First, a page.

Can We End Our Culture of Violence?


In 1958, pioneering criminologist Marvin Wolfgang published Patterns in Criminal Homicide, a ground-breaking study of homicide in Philadelphia. That work eventually led to his theory of the subculture of violence.

The essence of this theory is that violence, as exemplified by homicide, is concentrated in a subculture of the larger society.

In the 1970s, early in my career, I worked as an investigator for the Office of the Public Defender in Newark, NJ. At one point, I replicated Wolfgang's study of homicide for a graduate school paper, using the 30 or so homicide cases I investigated. My findings mirrored his: the homicides were largely concentrated in the poor and minority neighborhoods of Newark and its immediately adjacent municipalities.

But in recent years, patterns of criminal violence and homicide have changed in profound ways. Violence, exemplified by shootings, has spread beyond the urban core to previously safe and more secure areas of cities, as well as into the suburbs.

The most recent incident was in Seattle, a city with a reputation for civility and peacefulness. The list of shootings in formerly “safe” areas must include the Virginia Tech and Fort Hood shootings, and the assault on Rep.Gabrielle Giffords and others at a shopping mall in Tucson.

These are not the places where we would expect to see horrific gun violence.

In many ways, it looks like the subculture of violence has morphed into a larger culture of violence, as Temple University professor Jerry Ratcliffe recently concluded. In Philadelphia (and elsewhere), Ratcliffe noted, “Guns are habitually used to settle disagreements.”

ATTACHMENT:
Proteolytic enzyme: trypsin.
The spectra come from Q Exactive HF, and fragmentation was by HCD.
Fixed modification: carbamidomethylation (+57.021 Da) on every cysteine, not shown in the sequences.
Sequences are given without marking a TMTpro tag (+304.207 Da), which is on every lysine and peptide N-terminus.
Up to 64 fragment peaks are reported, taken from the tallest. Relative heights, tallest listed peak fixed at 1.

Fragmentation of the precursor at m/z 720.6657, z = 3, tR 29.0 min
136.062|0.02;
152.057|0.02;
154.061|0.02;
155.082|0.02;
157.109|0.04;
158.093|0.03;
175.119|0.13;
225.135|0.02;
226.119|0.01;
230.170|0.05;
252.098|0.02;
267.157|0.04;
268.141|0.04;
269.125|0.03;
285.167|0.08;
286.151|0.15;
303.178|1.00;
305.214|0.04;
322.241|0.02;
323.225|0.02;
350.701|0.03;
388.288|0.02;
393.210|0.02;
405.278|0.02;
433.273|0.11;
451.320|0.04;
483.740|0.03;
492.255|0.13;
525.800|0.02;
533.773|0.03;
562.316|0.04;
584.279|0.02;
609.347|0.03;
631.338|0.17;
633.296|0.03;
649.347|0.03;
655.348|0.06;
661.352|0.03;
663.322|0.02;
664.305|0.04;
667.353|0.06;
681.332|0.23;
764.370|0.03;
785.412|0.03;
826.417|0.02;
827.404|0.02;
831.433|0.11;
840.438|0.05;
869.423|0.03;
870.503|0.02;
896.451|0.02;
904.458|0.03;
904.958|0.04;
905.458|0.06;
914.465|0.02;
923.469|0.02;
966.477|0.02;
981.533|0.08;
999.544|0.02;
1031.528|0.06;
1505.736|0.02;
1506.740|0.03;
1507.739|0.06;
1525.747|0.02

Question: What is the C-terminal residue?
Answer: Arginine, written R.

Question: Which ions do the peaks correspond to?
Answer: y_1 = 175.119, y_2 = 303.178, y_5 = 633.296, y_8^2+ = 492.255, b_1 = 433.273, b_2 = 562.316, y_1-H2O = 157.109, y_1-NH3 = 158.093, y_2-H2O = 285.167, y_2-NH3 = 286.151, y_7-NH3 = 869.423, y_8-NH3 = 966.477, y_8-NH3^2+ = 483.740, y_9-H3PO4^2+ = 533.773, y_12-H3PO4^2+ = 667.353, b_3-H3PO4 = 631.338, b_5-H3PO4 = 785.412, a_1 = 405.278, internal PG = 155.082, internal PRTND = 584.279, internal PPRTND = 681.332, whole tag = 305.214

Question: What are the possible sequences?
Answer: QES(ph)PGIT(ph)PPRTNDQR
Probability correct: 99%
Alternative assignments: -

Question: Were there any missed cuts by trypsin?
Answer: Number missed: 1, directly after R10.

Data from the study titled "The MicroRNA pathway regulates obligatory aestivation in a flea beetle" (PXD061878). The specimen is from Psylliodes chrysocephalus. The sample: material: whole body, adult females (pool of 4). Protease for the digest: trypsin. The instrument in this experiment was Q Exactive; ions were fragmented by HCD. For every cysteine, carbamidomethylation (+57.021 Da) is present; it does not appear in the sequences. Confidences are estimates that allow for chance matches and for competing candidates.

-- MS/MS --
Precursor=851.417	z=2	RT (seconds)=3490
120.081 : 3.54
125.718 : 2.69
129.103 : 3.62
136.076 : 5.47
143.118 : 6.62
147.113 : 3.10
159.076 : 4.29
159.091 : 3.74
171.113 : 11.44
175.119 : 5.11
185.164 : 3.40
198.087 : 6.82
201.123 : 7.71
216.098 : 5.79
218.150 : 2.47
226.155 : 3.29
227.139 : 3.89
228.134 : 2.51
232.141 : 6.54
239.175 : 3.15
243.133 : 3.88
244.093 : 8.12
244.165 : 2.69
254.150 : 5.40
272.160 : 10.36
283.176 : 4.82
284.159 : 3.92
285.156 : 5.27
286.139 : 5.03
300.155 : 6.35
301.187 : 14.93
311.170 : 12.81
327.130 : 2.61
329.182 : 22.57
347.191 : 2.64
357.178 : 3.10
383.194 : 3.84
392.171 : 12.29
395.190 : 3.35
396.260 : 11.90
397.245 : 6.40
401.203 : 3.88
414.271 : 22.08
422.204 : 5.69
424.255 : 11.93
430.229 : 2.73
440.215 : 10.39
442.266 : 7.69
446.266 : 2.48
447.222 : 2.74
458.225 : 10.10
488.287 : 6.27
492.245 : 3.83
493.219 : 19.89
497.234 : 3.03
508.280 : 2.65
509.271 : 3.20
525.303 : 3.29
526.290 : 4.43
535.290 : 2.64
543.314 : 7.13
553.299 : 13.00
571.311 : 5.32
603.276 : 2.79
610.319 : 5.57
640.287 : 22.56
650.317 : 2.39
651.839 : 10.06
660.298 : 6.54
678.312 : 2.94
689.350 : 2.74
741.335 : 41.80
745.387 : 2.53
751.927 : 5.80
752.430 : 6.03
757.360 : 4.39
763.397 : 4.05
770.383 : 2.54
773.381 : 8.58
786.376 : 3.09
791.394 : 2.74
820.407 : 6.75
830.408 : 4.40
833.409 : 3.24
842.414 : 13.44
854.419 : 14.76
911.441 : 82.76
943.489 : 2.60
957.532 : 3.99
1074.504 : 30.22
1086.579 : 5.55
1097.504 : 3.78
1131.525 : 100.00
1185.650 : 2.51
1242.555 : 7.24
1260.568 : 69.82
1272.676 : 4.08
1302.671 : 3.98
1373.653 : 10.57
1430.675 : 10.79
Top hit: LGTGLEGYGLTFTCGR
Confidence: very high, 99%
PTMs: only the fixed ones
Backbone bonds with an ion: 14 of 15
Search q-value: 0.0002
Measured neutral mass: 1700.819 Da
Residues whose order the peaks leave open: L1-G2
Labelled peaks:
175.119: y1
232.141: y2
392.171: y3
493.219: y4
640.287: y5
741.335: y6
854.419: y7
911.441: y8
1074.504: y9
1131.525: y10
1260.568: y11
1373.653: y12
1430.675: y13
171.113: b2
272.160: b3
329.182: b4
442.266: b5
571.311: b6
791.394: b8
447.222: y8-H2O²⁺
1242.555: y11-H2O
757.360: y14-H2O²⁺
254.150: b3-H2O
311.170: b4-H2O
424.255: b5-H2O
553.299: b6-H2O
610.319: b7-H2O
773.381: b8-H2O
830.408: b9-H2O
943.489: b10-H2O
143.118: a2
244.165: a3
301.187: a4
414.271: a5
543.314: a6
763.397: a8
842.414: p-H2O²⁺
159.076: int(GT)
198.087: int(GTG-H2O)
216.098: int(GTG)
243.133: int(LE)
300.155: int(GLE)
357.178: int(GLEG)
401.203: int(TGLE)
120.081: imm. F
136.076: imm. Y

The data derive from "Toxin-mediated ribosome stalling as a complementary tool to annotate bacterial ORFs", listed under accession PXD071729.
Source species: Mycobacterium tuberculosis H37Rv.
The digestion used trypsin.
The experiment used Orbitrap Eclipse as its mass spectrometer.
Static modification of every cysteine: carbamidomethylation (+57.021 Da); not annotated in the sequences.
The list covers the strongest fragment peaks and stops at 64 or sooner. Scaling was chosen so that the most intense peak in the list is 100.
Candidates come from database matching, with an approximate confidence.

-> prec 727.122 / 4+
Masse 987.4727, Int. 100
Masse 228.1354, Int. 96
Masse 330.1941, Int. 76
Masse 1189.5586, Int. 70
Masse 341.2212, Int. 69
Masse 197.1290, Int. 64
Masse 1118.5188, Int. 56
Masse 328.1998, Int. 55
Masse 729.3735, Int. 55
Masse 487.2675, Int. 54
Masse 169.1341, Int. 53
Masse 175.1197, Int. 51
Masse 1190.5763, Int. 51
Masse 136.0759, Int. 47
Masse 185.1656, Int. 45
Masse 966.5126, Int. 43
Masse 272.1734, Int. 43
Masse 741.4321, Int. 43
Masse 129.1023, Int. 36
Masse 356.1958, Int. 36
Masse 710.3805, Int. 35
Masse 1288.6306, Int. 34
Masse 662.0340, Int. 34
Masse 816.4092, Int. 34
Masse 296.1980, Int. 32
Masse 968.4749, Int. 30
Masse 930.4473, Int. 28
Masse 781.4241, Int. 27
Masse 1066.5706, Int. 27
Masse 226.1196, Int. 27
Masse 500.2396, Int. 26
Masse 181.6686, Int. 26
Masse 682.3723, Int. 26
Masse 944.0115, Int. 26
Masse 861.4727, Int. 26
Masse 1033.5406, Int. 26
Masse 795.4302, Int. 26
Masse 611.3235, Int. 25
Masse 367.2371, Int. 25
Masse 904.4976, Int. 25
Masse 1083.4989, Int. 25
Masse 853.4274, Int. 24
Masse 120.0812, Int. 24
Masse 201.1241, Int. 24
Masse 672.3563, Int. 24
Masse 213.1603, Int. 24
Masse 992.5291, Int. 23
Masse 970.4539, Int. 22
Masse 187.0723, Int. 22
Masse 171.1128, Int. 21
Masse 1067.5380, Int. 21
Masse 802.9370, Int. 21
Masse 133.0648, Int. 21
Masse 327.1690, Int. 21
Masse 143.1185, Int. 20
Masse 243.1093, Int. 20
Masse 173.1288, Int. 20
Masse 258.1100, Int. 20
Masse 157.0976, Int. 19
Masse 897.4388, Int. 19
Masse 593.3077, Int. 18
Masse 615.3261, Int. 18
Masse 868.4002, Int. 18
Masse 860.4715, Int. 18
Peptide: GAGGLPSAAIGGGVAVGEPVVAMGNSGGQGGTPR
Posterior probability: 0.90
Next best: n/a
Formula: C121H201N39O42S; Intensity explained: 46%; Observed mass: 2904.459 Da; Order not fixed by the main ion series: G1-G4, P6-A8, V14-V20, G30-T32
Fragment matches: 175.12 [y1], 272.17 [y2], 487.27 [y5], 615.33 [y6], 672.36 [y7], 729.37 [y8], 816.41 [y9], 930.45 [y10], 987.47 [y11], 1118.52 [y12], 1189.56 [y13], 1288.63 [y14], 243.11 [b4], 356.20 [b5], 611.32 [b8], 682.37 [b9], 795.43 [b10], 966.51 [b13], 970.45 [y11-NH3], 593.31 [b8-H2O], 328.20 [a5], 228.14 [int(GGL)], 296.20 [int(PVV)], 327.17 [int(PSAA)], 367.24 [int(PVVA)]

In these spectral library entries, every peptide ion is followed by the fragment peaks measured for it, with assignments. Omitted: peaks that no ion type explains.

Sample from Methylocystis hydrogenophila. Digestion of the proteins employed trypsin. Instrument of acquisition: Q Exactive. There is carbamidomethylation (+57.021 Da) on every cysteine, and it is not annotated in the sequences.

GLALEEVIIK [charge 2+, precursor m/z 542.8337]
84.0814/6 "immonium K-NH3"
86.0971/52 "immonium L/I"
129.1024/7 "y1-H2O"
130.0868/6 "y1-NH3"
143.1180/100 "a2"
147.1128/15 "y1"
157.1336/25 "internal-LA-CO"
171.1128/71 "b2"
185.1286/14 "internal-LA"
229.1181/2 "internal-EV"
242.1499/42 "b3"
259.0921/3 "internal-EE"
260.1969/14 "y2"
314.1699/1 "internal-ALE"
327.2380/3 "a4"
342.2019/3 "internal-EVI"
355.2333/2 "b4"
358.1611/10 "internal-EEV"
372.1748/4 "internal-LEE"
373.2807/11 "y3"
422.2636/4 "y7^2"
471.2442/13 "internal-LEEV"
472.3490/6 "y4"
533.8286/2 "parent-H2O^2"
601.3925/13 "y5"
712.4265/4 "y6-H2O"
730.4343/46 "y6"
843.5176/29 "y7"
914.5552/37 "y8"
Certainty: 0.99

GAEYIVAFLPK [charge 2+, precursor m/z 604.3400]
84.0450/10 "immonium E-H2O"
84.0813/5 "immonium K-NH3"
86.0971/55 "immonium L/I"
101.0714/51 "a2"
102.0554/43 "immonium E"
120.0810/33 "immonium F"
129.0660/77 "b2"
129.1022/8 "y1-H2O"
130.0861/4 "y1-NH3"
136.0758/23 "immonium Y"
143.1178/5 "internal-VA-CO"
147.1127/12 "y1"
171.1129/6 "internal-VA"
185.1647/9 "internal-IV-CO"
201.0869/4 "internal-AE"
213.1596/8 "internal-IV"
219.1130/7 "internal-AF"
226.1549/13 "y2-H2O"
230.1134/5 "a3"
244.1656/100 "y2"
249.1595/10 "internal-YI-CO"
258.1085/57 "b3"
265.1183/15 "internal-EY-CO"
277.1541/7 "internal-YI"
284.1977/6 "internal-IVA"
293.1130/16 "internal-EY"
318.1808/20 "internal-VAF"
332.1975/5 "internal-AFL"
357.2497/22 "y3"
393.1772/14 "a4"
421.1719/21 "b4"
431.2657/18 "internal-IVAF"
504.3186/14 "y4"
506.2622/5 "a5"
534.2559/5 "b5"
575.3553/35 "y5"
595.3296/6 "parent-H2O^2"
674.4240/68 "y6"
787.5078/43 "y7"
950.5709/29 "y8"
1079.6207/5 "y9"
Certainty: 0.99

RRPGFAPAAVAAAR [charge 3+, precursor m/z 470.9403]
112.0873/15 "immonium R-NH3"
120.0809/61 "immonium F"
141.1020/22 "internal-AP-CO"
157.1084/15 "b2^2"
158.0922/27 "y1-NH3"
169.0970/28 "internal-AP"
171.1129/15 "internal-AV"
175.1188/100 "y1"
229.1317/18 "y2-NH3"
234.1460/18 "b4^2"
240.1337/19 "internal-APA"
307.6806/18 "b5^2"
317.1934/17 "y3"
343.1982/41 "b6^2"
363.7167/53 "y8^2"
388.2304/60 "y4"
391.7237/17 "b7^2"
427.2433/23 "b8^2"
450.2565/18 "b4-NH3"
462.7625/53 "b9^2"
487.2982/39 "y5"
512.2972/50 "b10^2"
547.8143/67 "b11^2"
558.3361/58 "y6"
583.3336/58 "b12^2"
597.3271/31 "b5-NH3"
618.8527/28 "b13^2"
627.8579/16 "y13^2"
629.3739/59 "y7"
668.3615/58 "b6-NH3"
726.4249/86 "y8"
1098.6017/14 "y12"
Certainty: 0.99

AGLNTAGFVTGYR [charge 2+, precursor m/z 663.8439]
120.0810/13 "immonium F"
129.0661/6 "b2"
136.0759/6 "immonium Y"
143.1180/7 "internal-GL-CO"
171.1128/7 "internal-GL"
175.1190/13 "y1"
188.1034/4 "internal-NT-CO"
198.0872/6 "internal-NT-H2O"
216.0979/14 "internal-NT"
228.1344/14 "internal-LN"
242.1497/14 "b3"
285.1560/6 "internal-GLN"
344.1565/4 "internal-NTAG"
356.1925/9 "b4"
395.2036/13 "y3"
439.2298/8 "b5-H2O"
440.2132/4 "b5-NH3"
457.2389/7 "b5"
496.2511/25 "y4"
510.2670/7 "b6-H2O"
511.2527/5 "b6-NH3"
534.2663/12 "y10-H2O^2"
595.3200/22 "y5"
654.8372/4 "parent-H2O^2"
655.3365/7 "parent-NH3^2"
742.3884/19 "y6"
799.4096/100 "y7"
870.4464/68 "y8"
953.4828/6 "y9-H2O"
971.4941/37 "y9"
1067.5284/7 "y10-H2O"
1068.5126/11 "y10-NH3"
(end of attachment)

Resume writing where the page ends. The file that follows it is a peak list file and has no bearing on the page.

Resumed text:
EDITORS NOTE: See also David Barry's article in The Crime Report, March 3, 2012, “Philadelphia's Killing Spree

A similar observation was voiced by Seattle Mayor Mike McGinn: “You can see that many of (the shootings) are related to the belief that it's O.K. to carry a gun somewhere to solve a dispute.” If you subscribe to the notion that culture can be loosely defined as “the way we do things around here”, then it is not hard to argue that this country increasingly has a culture of violence.

As the violence and killings have spread beyond urban ghettoes and into traditionally safe and secure precincts of society, people are demanding action. As Mayor McGinn said, “We have to redouble our efforts in this regard.”

I would suggest that those redoubled efforts should be aimed as much at the prevention of gun violence as the punishment of violators.

In order to accomplish that, one has to understand the contributing factors to the culture of violence.

The first factor is the availability of guns of all types. In particular, there is easy access to high power, lethal weapons that have no other purpose than to kill. Automatic and semi-automatic handguns, assault rifles, large caliber weapons are readily available, both legally and illegally. So are large-capacity ammunition magazines and hollow-point bullets,

This accessible and lethal arsenal makes it easy to kill, wound and maim large numbers of people very quickly and efficiently.

(I recall reading that a gun company executive said their new .50 caliber handgun could bring down a charging grizzly bear. Now there's a problem that we all often face!)

The second factor is the rise of the drug trade. Drug dealers needed protection and had money to buy guns on the illicit market. Soon, urban youth who were not involved in the drug trade realized that many others were carrying guns, so they needed one too, for protection.

Arguments that might have a decade earlier ended in a fistfight were now likely to end in a firefight.

Another factor which has yet to be definitively linked to violence is the incredible assault of violent images. Videos, movies, games and television shows featuring non-stop, brutal and graphic violence have, I am convinced, a negative impact, particularly on younger, more impressionable kids.

Criminologists have identified a concept known as “anticipated early death,” a syndrome where youth in disadvantaged, high crime areas see little prospect of living beyond their teens. As a result, they adopt a high risk lifestyle with a “kill or be killed” ethos, quick to respond to the slightest affront, real or perceived, with disproportionate violence.